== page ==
A History of State

Get a brief introduction to model application rules as states and transitions.

Before we move on to where we’re going, though, let’s see where we’ve been.

States and transitions

Early client-server applications were stateful. Clients connected to the server and stayed connected while they passed messages back and forth. We can think of mainframe applications with dedicated terminals as clients.

That worked well, but it meant that the number of possible clients was limited by system resources like memory, CPU, and the number of concurrent processes the system could support.

The web gets around these limitations because of HTTP’s nature. When a client makes an HTTP request to a server, it must supply all the data the server will need to fulfill that request. Once the server sends its response, it forgets everything it knows about both the request and the client.

This request-response cycle has been critical to the success and scaling of the web. It requires fewer system resources to handle many more requests because the server doesn’t need to keep track of anything once it sends a response. This allows applications to use less expensive shared pools for resources like database or mainframe connections instead of more expensive dedicated resources for each client. Applications can manage other resources like threads and memory the same way.

HTTP shed resource costs, but picked up others along the way. It’s impractical to pass all the states a complex application needs. Instead, servers store that state in a database. The clients pass along only enough information for the server to fetch that data to fulfill the request. If the request involves any change in state, the server needs to write those changes back to the database. These trips to and from the database add latency. Modeling a domain for a database adds unnecessary complexity.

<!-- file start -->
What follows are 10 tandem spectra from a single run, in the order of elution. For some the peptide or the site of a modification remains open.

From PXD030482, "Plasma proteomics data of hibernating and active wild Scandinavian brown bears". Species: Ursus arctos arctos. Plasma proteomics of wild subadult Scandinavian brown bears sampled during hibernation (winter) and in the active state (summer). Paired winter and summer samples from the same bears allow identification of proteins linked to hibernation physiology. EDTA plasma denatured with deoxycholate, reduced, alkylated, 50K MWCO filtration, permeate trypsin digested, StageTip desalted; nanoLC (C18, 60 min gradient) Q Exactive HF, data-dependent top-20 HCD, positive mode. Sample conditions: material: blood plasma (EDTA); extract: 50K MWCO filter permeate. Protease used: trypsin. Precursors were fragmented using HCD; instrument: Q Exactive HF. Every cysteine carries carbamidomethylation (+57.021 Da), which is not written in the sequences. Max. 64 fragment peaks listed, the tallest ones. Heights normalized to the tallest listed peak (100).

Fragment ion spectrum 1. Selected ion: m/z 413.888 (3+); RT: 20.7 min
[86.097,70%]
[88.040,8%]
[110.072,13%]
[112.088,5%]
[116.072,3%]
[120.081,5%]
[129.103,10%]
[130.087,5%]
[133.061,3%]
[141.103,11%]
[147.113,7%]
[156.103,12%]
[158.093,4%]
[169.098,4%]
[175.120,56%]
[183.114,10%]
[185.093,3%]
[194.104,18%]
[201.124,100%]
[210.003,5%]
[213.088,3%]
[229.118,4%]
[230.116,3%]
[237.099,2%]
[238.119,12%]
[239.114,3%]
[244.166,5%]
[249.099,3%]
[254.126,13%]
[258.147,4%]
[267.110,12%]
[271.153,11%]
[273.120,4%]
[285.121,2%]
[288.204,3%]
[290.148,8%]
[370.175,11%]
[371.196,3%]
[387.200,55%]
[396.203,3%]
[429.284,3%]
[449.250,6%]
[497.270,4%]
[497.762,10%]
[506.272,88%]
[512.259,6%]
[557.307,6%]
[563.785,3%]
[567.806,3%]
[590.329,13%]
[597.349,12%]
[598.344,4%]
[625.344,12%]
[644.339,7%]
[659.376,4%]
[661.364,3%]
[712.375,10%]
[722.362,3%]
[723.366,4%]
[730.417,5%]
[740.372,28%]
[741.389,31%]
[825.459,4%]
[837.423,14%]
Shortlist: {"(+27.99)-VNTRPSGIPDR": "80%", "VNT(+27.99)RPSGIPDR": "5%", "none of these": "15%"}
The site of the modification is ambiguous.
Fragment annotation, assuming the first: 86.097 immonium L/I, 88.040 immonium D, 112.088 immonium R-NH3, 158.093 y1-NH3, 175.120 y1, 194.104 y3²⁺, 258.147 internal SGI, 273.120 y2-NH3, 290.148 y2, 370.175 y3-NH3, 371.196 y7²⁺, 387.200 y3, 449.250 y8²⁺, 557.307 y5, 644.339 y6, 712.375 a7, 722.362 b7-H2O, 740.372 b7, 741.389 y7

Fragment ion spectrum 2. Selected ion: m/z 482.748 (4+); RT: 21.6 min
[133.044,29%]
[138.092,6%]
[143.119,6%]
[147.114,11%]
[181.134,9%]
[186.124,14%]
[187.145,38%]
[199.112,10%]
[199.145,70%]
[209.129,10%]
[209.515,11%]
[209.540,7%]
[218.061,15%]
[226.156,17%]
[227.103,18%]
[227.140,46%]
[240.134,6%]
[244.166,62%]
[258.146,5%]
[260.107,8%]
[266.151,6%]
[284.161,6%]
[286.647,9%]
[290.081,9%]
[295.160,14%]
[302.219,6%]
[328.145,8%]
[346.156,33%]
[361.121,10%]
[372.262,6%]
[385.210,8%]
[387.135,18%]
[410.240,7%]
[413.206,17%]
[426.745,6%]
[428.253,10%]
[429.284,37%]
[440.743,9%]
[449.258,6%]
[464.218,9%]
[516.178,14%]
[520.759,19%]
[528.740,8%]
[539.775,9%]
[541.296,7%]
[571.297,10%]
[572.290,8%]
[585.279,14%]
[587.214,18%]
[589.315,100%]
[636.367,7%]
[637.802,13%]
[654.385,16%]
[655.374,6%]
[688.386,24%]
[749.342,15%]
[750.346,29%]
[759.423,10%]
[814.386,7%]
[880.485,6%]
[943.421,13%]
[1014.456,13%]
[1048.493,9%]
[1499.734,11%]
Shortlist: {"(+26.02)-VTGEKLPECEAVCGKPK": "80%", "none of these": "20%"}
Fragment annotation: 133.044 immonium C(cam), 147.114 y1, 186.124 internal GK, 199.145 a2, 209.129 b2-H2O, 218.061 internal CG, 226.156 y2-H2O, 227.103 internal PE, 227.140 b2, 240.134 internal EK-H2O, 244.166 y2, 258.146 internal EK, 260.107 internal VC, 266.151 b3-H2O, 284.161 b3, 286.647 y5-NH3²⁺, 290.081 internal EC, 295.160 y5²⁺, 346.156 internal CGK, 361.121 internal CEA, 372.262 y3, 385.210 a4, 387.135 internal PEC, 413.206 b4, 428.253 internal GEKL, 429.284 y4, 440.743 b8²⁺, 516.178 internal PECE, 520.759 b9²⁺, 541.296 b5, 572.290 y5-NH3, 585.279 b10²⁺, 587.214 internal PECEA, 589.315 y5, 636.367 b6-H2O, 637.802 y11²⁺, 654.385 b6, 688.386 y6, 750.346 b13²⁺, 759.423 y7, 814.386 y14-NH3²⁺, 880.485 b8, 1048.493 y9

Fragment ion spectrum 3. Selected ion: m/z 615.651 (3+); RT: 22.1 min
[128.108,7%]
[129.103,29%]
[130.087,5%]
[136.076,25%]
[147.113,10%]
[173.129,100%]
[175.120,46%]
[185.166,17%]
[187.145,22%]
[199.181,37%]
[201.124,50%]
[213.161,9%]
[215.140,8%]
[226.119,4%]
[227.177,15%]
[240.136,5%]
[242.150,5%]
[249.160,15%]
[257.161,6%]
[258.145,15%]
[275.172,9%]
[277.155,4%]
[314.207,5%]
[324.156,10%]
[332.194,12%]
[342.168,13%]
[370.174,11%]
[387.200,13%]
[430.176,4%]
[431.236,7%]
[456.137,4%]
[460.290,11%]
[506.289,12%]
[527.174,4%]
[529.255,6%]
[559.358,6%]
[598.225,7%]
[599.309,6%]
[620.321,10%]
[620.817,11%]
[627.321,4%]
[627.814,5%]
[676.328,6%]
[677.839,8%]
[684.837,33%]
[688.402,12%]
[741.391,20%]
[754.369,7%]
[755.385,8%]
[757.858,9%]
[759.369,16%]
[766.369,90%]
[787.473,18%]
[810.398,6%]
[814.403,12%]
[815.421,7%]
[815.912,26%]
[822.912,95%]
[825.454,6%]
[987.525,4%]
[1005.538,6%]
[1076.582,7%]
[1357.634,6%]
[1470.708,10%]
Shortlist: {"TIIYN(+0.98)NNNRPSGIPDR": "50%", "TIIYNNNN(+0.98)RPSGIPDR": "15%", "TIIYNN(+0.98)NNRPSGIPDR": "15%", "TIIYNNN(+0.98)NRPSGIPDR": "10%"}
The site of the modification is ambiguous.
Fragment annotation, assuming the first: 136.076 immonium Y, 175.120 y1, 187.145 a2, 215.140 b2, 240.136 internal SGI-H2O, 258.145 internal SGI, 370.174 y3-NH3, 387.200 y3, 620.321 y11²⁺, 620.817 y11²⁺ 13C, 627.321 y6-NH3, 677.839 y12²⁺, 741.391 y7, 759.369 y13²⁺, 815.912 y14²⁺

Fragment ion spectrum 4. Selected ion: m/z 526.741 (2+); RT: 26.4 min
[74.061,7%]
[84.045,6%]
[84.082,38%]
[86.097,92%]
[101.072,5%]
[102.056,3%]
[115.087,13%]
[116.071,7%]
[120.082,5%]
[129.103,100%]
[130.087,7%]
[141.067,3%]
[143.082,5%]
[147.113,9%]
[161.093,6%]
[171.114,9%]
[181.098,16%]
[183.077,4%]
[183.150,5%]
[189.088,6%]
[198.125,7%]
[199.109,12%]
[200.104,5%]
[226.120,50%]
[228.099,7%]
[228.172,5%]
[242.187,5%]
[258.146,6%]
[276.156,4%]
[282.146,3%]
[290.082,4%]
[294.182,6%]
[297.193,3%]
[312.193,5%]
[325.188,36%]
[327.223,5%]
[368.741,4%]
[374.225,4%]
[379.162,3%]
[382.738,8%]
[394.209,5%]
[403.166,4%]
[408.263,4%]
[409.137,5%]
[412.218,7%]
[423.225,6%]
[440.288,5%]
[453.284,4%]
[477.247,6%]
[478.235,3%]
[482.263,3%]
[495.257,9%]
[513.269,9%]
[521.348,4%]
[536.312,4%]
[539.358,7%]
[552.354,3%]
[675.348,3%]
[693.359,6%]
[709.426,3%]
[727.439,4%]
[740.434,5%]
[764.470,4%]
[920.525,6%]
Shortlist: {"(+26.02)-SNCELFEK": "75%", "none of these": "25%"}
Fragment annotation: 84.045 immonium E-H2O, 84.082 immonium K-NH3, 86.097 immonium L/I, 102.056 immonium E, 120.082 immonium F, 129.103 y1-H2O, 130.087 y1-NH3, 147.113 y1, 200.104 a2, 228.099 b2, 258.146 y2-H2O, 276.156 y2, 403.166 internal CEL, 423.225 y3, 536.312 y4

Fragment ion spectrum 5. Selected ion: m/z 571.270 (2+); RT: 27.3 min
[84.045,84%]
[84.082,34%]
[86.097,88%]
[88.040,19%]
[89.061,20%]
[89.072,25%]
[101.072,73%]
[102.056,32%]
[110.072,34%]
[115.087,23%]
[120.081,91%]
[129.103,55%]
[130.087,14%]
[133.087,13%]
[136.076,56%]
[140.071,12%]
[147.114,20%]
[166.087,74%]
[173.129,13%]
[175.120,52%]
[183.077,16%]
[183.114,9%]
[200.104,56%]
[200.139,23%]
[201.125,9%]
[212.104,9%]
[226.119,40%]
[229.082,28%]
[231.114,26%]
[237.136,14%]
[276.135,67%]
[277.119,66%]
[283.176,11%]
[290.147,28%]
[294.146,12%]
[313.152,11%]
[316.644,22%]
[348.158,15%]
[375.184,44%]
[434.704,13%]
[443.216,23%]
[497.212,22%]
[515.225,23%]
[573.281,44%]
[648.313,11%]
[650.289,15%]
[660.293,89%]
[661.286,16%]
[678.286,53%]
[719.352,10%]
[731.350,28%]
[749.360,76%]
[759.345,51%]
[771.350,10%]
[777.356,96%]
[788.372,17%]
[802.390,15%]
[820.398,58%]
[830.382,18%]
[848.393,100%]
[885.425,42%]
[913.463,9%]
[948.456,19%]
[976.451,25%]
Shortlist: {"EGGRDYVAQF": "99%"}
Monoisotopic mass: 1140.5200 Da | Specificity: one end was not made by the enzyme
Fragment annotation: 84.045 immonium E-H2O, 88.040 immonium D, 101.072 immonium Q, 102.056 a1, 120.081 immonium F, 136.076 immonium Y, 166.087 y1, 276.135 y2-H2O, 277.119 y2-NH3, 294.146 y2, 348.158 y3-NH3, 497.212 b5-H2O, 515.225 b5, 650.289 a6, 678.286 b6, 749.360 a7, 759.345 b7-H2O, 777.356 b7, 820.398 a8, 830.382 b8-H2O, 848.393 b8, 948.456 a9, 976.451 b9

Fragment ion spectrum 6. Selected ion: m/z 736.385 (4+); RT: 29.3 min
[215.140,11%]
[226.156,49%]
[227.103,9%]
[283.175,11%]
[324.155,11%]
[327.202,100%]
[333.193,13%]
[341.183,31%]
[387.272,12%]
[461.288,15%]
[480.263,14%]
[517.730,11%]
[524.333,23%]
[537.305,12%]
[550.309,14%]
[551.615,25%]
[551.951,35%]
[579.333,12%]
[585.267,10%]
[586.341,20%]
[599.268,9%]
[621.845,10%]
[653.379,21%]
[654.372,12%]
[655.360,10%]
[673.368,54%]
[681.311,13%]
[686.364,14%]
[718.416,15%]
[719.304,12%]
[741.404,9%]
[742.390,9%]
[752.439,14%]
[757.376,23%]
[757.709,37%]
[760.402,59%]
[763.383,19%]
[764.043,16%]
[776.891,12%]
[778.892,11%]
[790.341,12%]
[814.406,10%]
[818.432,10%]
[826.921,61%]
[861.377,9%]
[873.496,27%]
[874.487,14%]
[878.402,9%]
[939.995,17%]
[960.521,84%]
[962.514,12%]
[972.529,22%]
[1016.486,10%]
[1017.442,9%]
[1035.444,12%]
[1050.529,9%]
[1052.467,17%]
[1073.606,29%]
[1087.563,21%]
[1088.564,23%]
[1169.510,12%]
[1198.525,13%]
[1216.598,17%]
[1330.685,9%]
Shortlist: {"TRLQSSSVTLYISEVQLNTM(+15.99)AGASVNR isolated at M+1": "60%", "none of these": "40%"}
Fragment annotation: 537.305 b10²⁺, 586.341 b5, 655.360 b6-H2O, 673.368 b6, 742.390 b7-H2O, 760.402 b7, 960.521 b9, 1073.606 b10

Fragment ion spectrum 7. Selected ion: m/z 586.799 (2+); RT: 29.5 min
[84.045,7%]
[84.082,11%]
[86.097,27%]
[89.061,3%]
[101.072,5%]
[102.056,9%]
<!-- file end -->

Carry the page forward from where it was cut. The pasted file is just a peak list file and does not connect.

As developers, we pick up the tab for these added costs in terms of extra code to write and maintain. There is also an extra cognitive load when reasoning about our applications.

Change in web development

As applications grow and traffic increases, these costs begin to add up. At a serious scale, they can become prohibitive. So, developers look for ways to get around them.

We’re at the beginning of a sea change in web development. We’re seeing the return of stateful servers with persistent client connections. Modern hardware provides abundant system resources. Elixir provides more than enough power and concurrency to handle the application state and persistent connections at scale. Phoenix Channels make writing those persistent connections a breeze.

With stateful applications, we no longer have the luxury of a clean state with every new request. We have to manage the state over time and make sure it remains consistent. We need to understand the stages an application can go through and handle the transitions between them. We need to ensure that events in the system are consistent with the stage in which the application is.

The front-end world

Front-end JavaScript developers have already walked the path from a mostly stateless to a stateful environment. With the rise of Ajax, a front-end tool used to communicate with the back-end, requests a number of years ago, front-end web applications could fetch data outside the normal request-response cycle. They could update the DOMDocument Object Model without a full page reload that would wipe the state clean.

The rise of Ajax opened up incredible possibilities in user interactions. Web applications became as complex and interesting as desktop apps—map applications, email, and office suites. With the vastly increased time between page reloads, the browser suddenly became a stateful environment, and developers quickly found that they needed strategies to manage the state.

The JavaScript world is still grappling with this shift. The community is continually inventing new solutions to ease the difficulty of handling state – frameworks, data binding libraries, promise libraries, generators, and more. The sheer number of solutions out there and the speed with which they hit the ecosystem creates a very real sense of fatigue.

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